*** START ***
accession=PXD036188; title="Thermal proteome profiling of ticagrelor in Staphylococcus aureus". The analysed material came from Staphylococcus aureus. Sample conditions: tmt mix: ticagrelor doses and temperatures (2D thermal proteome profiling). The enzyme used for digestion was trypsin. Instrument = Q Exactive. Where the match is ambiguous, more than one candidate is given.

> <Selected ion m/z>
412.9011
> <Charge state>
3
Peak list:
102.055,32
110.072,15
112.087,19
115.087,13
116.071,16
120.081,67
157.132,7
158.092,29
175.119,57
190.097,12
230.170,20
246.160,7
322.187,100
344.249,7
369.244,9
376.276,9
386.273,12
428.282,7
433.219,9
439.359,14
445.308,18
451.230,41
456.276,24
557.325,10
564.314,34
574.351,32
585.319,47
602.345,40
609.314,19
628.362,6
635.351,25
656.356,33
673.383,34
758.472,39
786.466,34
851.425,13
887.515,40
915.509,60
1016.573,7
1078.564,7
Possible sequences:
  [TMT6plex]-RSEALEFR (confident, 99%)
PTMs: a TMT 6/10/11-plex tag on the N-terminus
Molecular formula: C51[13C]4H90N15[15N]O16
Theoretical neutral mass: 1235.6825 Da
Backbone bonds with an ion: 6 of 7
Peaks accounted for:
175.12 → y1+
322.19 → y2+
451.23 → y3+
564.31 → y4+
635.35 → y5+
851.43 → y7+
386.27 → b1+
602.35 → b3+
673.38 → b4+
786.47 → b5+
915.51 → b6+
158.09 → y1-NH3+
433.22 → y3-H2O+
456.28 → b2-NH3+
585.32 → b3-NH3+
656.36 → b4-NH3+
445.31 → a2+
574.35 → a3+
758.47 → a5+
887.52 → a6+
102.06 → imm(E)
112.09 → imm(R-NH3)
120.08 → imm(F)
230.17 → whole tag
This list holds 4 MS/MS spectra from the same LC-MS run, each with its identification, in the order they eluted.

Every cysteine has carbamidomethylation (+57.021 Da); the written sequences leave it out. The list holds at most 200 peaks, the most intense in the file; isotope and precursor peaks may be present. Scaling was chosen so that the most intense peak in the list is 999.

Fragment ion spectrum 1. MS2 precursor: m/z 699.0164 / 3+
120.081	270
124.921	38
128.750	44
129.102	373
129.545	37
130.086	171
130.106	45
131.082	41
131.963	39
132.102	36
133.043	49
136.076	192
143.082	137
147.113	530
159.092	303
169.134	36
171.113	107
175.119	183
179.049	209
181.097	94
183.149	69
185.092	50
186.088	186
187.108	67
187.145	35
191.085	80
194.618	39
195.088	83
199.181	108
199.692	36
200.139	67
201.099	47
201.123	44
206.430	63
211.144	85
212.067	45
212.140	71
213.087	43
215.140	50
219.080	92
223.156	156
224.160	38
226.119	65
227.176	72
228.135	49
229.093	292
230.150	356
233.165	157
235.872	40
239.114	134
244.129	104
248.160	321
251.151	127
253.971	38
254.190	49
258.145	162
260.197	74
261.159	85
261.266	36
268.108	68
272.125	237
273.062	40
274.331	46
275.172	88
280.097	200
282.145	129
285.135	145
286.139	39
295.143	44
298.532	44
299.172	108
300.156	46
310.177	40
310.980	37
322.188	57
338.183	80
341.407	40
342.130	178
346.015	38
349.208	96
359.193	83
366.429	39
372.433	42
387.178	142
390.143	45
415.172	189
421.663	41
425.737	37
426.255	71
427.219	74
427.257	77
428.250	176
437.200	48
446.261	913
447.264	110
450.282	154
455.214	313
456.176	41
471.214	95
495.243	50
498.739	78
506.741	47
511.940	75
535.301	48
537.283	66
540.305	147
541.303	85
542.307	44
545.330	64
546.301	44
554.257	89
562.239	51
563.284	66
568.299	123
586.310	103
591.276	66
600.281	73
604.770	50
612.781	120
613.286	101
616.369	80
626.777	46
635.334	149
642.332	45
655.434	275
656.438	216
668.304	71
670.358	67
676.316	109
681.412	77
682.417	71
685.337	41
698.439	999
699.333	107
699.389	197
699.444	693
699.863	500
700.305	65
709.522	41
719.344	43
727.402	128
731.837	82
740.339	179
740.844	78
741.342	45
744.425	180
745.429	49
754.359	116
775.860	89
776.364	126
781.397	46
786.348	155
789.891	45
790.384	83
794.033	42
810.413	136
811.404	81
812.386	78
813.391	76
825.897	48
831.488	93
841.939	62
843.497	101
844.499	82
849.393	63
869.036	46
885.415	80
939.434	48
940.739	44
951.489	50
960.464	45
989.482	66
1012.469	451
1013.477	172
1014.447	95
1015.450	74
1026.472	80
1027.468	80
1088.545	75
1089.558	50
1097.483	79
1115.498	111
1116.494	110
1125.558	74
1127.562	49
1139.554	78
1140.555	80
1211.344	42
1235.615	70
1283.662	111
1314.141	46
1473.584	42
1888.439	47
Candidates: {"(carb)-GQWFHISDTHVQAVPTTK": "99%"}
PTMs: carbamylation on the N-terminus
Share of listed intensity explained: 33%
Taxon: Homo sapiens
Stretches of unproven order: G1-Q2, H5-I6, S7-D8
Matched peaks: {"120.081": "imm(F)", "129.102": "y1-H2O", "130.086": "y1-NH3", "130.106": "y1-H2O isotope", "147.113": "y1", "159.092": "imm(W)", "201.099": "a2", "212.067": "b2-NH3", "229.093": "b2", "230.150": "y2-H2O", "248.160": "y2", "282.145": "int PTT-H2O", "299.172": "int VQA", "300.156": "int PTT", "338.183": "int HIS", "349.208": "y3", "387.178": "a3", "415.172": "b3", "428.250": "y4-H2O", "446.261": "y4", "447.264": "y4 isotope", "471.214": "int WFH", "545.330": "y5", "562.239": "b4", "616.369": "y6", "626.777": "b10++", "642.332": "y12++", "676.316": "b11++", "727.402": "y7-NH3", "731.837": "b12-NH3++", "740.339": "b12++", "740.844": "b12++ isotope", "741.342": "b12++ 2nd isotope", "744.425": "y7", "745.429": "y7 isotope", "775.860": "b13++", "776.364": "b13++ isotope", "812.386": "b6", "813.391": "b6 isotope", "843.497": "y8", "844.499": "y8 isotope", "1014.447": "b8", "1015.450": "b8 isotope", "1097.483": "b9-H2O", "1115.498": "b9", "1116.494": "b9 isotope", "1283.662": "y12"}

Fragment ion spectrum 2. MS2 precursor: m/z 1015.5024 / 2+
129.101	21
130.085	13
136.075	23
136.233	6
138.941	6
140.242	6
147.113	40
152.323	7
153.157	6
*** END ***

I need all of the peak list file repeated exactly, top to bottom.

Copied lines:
accession=PXD036188; title="Thermal proteome profiling of ticagrelor in Staphylococcus aureus". The analysed material came from Staphylococcus aureus. Sample conditions: tmt mix: ticagrelor doses and temperatures (2D thermal proteome profiling). The enzyme used for digestion was trypsin. Instrument = Q Exactive. Where the match is ambiguous, more than one candidate is given.

> <Selected ion m/z>
412.9011
> <Charge state>
3
Peak list:
102.055,32
110.072,15
112.087,19
115.087,13
116.071,16
120.081,67
157.132,7
158.092,29
175.119,57
190.097,12
230.170,20
246.160,7
322.187,100
344.249,7
369.244,9
376.276,9
386.273,12
428.282,7
433.219,9
439.359,14
445.308,18
451.230,41
456.276,24
557.325,10
564.314,34
574.351,32
585.319,47
602.345,40
609.314,19
628.362,6
635.351,25
656.356,33
673.383,34
758.472,39
786.466,34
851.425,13
887.515,40
915.509,60
1016.573,7
1078.564,7
Possible sequences:
  [TMT6plex]-RSEALEFR (confident, 99%)
PTMs: a TMT 6/10/11-plex tag on the N-terminus
Molecular formula: C51[13C]4H90N15[15N]O16
Theoretical neutral mass: 1235.6825 Da
Backbone bonds with an ion: 6 of 7
Peaks accounted for:
175.12 → y1+
322.19 → y2+
451.23 → y3+
564.31 → y4+
635.35 → y5+
851.43 → y7+
386.27 → b1+
602.35 → b3+
673.38 → b4+
786.47 → b5+
915.51 → b6+
158.09 → y1-NH3+
433.22 → y3-H2O+
456.28 → b2-NH3+
585.32 → b3-NH3+
656.36 → b4-NH3+
445.31 → a2+
574.35 → a3+
758.47 → a5+
887.52 → a6+
102.06 → imm(E)
112.09 → imm(R-NH3)
120.08 → imm(F)
230.17 → whole tag
This list holds 4 MS/MS spectra from the same LC-MS run, each with its identification, in the order they eluted.

Every cysteine has carbamidomethylation (+57.021 Da); the written sequences leave it out. The list holds at most 200 peaks, the most intense in the file; isotope and precursor peaks may be present. Scaling was chosen so that the most intense peak in the list is 999.

Fragment ion spectrum 1. MS2 precursor: m/z 699.0164 / 3+
120.081	270
124.921	38
128.750	44
129.102	373
129.545	37
130.086	171
130.106	45
131.082	41
131.963	39
132.102	36
133.043	49
136.076	192
143.082	137
147.113	530
159.092	303
169.134	36
171.113	107
175.119	183
179.049	209
181.097	94
183.149	69
185.092	50
186.088	186
187.108	67
187.145	35
191.085	80
194.618	39
195.088	83
199.181	108
199.692	36
200.139	67
201.099	47
201.123	44
206.430	63
211.144	85
212.067	45
212.140	71
213.087	43
215.140	50
219.080	92
223.156	156
224.160	38
226.119	65
227.176	72
228.135	49
229.093	292
230.150	356
233.165	157
235.872	40
239.114	134
244.129	104
248.160	321
251.151	127
253.971	38
254.190	49
258.145	162
260.197	74
261.159	85
261.266	36
268.108	68
272.125	237
273.062	40
274.331	46
275.172	88
280.097	200
282.145	129
285.135	145
286.139	39
295.143	44
298.532	44
299.172	108
300.156	46
310.177	40
310.980	37
322.188	57
338.183	80
341.407	40
342.130	178
346.015	38
349.208	96
359.193	83
366.429	39
372.433	42
387.178	142
390.143	45
415.172	189
421.663	41
425.737	37
426.255	71
427.219	74
427.257	77
428.250	176
437.200	48
446.261	913
447.264	110
450.282	154
455.214	313
456.176	41
471.214	95
495.243	50
498.739	78
506.741	47
511.940	75
535.301	48
537.283	66
540.305	147
541.303	85
542.307	44
545.330	64
546.301	44
554.257	89
562.239	51
563.284	66
568.299	123
586.310	103
591.276	66
600.281	73
604.770	50
612.781	120
613.286	101
616.369	80
626.777	46
635.334	149
642.332	45
655.434	275
656.438	216
668.304	71
670.358	67
676.316	109
681.412	77
682.417	71
685.337	41
698.439	999
699.333	107
699.389	197
699.444	693
699.863	500
700.305	65
709.522	41
719.344	43
727.402	128
731.837	82
740.339	179
740.844	78
741.342	45
744.425	180
745.429	49
754.359	116
775.860	89
776.364	126
781.397	46
786.348	155
789.891	45
790.384	83
794.033	42
810.413	136
811.404	81
812.386	78
813.391	76
825.897	48
831.488	93
841.939	62
843.497	101
844.499	82
849.393	63
869.036	46
885.415	80
939.434	48
940.739	44
951.489	50
960.464	45
989.482	66
1012.469	451
1013.477	172
1014.447	95
1015.450	74
1026.472	80
1027.468	80
1088.545	75
1089.558	50
1097.483	79
1115.498	111
1116.494	110
1125.558	74
1127.562	49
1139.554	78
1140.555	80
1211.344	42
1235.615	70
1283.662	111
1314.141	46
1473.584	42
1888.439	47
Candidates: {"(carb)-GQWFHISDTHVQAVPTTK": "99%"}
PTMs: carbamylation on the N-terminus
Share of listed intensity explained: 33%
Taxon: Homo sapiens
Stretches of unproven order: G1-Q2, H5-I6, S7-D8
Matched peaks: {"120.081": "imm(F)", "129.102": "y1-H2O", "130.086": "y1-NH3", "130.106": "y1-H2O isotope", "147.113": "y1", "159.092": "imm(W)", "201.099": "a2", "212.067": "b2-NH3", "229.093": "b2", "230.150": "y2-H2O", "248.160": "y2", "282.145": "int PTT-H2O", "299.172": "int VQA", "300.156": "int PTT", "338.183": "int HIS", "349.208": "y3", "387.178": "a3", "415.172": "b3", "428.250": "y4-H2O", "446.261": "y4", "447.264": "y4 isotope", "471.214": "int WFH", "545.330": "y5", "562.239": "b4", "616.369": "y6", "626.777": "b10++", "642.332": "y12++", "676.316": "b11++", "727.402": "y7-NH3", "731.837": "b12-NH3++", "740.339": "b12++", "740.844": "b12++ isotope", "741.342": "b12++ 2nd isotope", "744.425": "y7", "745.429": "y7 isotope", "775.860": "b13++", "776.364": "b13++ isotope", "812.386": "b6", "813.391": "b6 isotope", "843.497": "y8", "844.499": "y8 isotope", "1014.447": "b8", "1015.450": "b8 isotope", "1097.483": "b9-H2O", "1115.498": "b9", "1116.494": "b9 isotope", "1283.662": "y12"}

Fragment ion spectrum 2. MS2 precursor: m/z 1015.5024 / 2+
129.101	21
130.085	13
136.075	23
136.233	6
138.941	6
140.242	6
147.113	40
152.323	7
153.157	6